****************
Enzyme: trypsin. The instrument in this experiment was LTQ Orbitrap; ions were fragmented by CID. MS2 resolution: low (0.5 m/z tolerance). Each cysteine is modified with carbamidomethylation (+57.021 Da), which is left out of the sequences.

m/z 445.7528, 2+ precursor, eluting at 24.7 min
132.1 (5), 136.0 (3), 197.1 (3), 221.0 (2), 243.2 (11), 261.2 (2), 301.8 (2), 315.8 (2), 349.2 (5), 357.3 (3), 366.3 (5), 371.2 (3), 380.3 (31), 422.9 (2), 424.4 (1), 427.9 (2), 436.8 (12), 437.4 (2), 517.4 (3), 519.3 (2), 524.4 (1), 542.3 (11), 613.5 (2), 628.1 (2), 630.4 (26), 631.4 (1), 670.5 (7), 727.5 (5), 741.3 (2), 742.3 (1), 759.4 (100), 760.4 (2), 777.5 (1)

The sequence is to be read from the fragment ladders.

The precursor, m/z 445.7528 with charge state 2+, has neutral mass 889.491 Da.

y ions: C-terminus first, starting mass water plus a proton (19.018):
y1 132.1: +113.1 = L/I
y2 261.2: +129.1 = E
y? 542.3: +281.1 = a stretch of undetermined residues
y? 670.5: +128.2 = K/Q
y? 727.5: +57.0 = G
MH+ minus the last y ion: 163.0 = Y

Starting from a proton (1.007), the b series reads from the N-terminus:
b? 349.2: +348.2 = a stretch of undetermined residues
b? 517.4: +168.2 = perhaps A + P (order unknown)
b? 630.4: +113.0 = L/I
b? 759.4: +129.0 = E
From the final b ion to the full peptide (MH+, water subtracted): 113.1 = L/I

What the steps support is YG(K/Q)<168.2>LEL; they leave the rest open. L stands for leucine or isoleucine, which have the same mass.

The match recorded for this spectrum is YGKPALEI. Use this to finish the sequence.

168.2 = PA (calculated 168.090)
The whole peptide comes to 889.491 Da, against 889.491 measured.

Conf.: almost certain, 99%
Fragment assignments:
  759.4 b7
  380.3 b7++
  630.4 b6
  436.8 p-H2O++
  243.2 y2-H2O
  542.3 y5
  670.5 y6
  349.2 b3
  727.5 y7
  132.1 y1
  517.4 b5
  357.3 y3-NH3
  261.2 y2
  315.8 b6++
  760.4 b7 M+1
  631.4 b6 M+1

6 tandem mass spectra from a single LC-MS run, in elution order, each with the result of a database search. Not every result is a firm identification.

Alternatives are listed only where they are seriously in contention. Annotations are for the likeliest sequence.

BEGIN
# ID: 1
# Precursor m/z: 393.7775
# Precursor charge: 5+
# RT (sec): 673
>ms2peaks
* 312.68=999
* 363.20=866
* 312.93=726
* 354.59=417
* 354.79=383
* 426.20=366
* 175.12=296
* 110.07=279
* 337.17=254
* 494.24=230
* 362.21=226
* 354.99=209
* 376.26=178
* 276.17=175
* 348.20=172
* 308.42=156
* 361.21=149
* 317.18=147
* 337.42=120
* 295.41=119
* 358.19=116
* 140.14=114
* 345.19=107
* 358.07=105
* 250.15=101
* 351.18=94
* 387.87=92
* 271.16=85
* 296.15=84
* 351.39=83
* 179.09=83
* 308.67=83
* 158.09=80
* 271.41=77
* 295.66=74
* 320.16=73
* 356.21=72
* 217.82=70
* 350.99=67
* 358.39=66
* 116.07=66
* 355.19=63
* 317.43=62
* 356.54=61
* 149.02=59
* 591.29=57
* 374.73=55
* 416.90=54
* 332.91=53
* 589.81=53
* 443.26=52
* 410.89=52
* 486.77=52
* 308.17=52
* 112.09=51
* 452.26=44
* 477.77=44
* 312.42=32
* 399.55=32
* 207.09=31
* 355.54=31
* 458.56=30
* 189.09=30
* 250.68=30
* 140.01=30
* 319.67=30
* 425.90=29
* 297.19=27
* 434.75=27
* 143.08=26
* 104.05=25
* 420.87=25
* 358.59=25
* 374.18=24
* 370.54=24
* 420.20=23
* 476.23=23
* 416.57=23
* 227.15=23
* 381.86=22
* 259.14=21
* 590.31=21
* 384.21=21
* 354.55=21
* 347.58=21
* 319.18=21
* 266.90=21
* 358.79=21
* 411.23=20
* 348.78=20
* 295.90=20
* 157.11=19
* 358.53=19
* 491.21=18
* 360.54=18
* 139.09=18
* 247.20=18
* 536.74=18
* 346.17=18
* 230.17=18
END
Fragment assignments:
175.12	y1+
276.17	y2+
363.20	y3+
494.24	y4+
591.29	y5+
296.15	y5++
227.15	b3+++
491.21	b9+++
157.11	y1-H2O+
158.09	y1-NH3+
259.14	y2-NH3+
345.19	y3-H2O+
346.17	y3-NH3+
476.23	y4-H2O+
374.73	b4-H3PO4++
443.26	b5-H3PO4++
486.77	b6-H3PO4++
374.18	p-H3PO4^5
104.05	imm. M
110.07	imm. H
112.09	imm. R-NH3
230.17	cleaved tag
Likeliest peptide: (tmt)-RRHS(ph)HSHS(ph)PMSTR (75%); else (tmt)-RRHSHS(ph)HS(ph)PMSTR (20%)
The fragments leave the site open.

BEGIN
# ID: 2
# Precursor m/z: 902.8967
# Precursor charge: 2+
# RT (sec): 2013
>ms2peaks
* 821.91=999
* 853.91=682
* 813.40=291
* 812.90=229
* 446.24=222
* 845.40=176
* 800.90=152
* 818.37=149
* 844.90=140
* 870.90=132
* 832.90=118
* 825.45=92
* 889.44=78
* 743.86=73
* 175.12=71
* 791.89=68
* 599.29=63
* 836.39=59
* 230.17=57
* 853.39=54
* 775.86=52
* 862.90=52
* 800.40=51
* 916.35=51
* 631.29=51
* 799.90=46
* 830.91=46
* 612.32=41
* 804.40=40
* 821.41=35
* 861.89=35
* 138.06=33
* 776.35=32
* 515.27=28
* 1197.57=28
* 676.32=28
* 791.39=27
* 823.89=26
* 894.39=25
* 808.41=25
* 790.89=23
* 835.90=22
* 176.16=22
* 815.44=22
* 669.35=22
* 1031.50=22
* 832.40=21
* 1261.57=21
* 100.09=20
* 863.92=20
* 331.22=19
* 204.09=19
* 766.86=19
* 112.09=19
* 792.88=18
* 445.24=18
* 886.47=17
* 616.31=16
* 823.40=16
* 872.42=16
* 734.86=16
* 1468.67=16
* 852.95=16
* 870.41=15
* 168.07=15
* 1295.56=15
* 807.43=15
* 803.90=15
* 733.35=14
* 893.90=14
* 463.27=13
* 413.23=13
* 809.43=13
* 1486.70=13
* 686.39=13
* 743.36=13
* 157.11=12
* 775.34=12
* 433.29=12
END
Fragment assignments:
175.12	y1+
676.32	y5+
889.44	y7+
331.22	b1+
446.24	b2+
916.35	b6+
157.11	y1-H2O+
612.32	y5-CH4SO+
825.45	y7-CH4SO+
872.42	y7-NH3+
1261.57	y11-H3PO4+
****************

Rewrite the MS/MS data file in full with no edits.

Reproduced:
Enzyme: trypsin. The instrument in this experiment was LTQ Orbitrap; ions were fragmented by CID. MS2 resolution: low (0.5 m/z tolerance). Each cysteine is modified with carbamidomethylation (+57.021 Da), which is left out of the sequences.

m/z 445.7528, 2+ precursor, eluting at 24.7 min
132.1 (5), 136.0 (3), 197.1 (3), 221.0 (2), 243.2 (11), 261.2 (2), 301.8 (2), 315.8 (2), 349.2 (5), 357.3 (3), 366.3 (5), 371.2 (3), 380.3 (31), 422.9 (2), 424.4 (1), 427.9 (2), 436.8 (12), 437.4 (2), 517.4 (3), 519.3 (2), 524.4 (1), 542.3 (11), 613.5 (2), 628.1 (2), 630.4 (26), 631.4 (1), 670.5 (7), 727.5 (5), 741.3 (2), 742.3 (1), 759.4 (100), 760.4 (2), 777.5 (1)

The sequence is to be read from the fragment ladders.

The precursor, m/z 445.7528 with charge state 2+, has neutral mass 889.491 Da.

y ions: C-terminus first, starting mass water plus a proton (19.018):
y1 132.1: +113.1 = L/I
y2 261.2: +129.1 = E
y? 542.3: +281.1 = a stretch of undetermined residues
y? 670.5: +128.2 = K/Q
y? 727.5: +57.0 = G
MH+ minus the last y ion: 163.0 = Y

Starting from a proton (1.007), the b series reads from the N-terminus:
b? 349.2: +348.2 = a stretch of undetermined residues
b? 517.4: +168.2 = perhaps A + P (order unknown)
b? 630.4: +113.0 = L/I
b? 759.4: +129.0 = E
From the final b ion to the full peptide (MH+, water subtracted): 113.1 = L/I

What the steps support is YG(K/Q)<168.2>LEL; they leave the rest open. L stands for leucine or isoleucine, which have the same mass.

The match recorded for this spectrum is YGKPALEI. Use this to finish the sequence.

168.2 = PA (calculated 168.090)
The whole peptide comes to 889.491 Da, against 889.491 measured.

Conf.: almost certain, 99%
Fragment assignments:
  759.4 b7
  380.3 b7++
  630.4 b6
  436.8 p-H2O++
  243.2 y2-H2O
  542.3 y5
  670.5 y6
  349.2 b3
  727.5 y7
  132.1 y1
  517.4 b5
  357.3 y3-NH3
  261.2 y2
  315.8 b6++
  760.4 b7 M+1
  631.4 b6 M+1

6 tandem mass spectra from a single LC-MS run, in elution order, each with the result of a database search. Not every result is a firm identification.

Alternatives are listed only where they are seriously in contention. Annotations are for the likeliest sequence.

BEGIN
# ID: 1
# Precursor m/z: 393.7775
# Precursor charge: 5+
# RT (sec): 673
>ms2peaks
* 312.68=999
* 363.20=866
* 312.93=726
* 354.59=417
* 354.79=383
* 426.20=366
* 175.12=296
* 110.07=279
* 337.17=254
* 494.24=230
* 362.21=226
* 354.99=209
* 376.26=178
* 276.17=175
* 348.20=172
* 308.42=156
* 361.21=149
* 317.18=147
* 337.42=120
* 295.41=119
* 358.19=116
* 140.14=114
* 345.19=107
* 358.07=105
* 250.15=101
* 351.18=94
* 387.87=92
* 271.16=85
* 296.15=84
* 351.39=83
* 179.09=83
* 308.67=83
* 158.09=80
* 271.41=77
* 295.66=74
* 320.16=73
* 356.21=72
* 217.82=70
* 350.99=67
* 358.39=66
* 116.07=66
* 355.19=63
* 317.43=62
* 356.54=61
* 149.02=59
* 591.29=57
* 374.73=55
* 416.90=54
* 332.91=53
* 589.81=53
* 443.26=52
* 410.89=52
* 486.77=52
* 308.17=52
* 112.09=51
* 452.26=44
* 477.77=44
* 312.42=32
* 399.55=32
* 207.09=31
* 355.54=31
* 458.56=30
* 189.09=30
* 250.68=30
* 140.01=30
* 319.67=30
* 425.90=29
* 297.19=27
* 434.75=27
* 143.08=26
* 104.05=25
* 420.87=25
* 358.59=25
* 374.18=24
* 370.54=24
* 420.20=23
* 476.23=23
* 416.57=23
* 227.15=23
* 381.86=22
* 259.14=21
* 590.31=21
* 384.21=21
* 354.55=21
* 347.58=21
* 319.18=21
* 266.90=21
* 358.79=21
* 411.23=20
* 348.78=20
* 295.90=20
* 157.11=19
* 358.53=19
* 491.21=18
* 360.54=18
* 139.09=18
* 247.20=18
* 536.74=18
* 346.17=18
* 230.17=18
END
Fragment assignments:
175.12	y1+
276.17	y2+
363.20	y3+
494.24	y4+
591.29	y5+
296.15	y5++
227.15	b3+++
491.21	b9+++
157.11	y1-H2O+
158.09	y1-NH3+
259.14	y2-NH3+
345.19	y3-H2O+
346.17	y3-NH3+
476.23	y4-H2O+
374.73	b4-H3PO4++
443.26	b5-H3PO4++
486.77	b6-H3PO4++
374.18	p-H3PO4^5
104.05	imm. M
110.07	imm. H
112.09	imm. R-NH3
230.17	cleaved tag
Likeliest peptide: (tmt)-RRHS(ph)HSHS(ph)PMSTR (75%); else (tmt)-RRHSHS(ph)HS(ph)PMSTR (20%)
The fragments leave the site open.

BEGIN
# ID: 2
# Precursor m/z: 902.8967
# Precursor charge: 2+
# RT (sec): 2013
>ms2peaks
* 821.91=999
* 853.91=682
* 813.40=291
* 812.90=229
* 446.24=222
* 845.40=176
* 800.90=152
* 818.37=149
* 844.90=140
* 870.90=132
* 832.90=118
* 825.45=92
* 889.44=78
* 743.86=73
* 175.12=71
* 791.89=68
* 599.29=63
* 836.39=59
* 230.17=57
* 853.39=54
* 775.86=52
* 862.90=52
* 800.40=51
* 916.35=51
* 631.29=51
* 799.90=46
* 830.91=46
* 612.32=41
* 804.40=40
* 821.41=35
* 861.89=35
* 138.06=33
* 776.35=32
* 515.27=28
* 1197.57=28
* 676.32=28
* 791.39=27
* 823.89=26
* 894.39=25
* 808.41=25
* 790.89=23
* 835.90=22
* 176.16=22
* 815.44=22
* 669.35=22
* 1031.50=22
* 832.40=21
* 1261.57=21
* 100.09=20
* 863.92=20
* 331.22=19
* 204.09=19
* 766.86=19
* 112.09=19
* 792.88=18
* 445.24=18
* 886.47=17
* 616.31=16
* 823.40=16
* 872.42=16
* 734.86=16
* 1468.67=16
* 852.95=16
* 870.41=15
* 168.07=15
* 1295.56=15
* 807.43=15
* 803.90=15
* 733.35=14
* 893.90=14
* 463.27=13
* 413.23=13
* 809.43=13
* 1486.70=13
* 686.39=13
* 743.36=13
* 157.11=12
* 775.34=12
* 433.29=12
END
Fragment assignments:
175.12	y1+
676.32	y5+
889.44	y7+
331.22	b1+
446.24	b2+
916.35	b6+
157.11	y1-H2O+
612.32	y5-CH4SO+
825.45	y7-CH4SO+
872.42	y7-NH3+
1261.57	y11-H3PO4+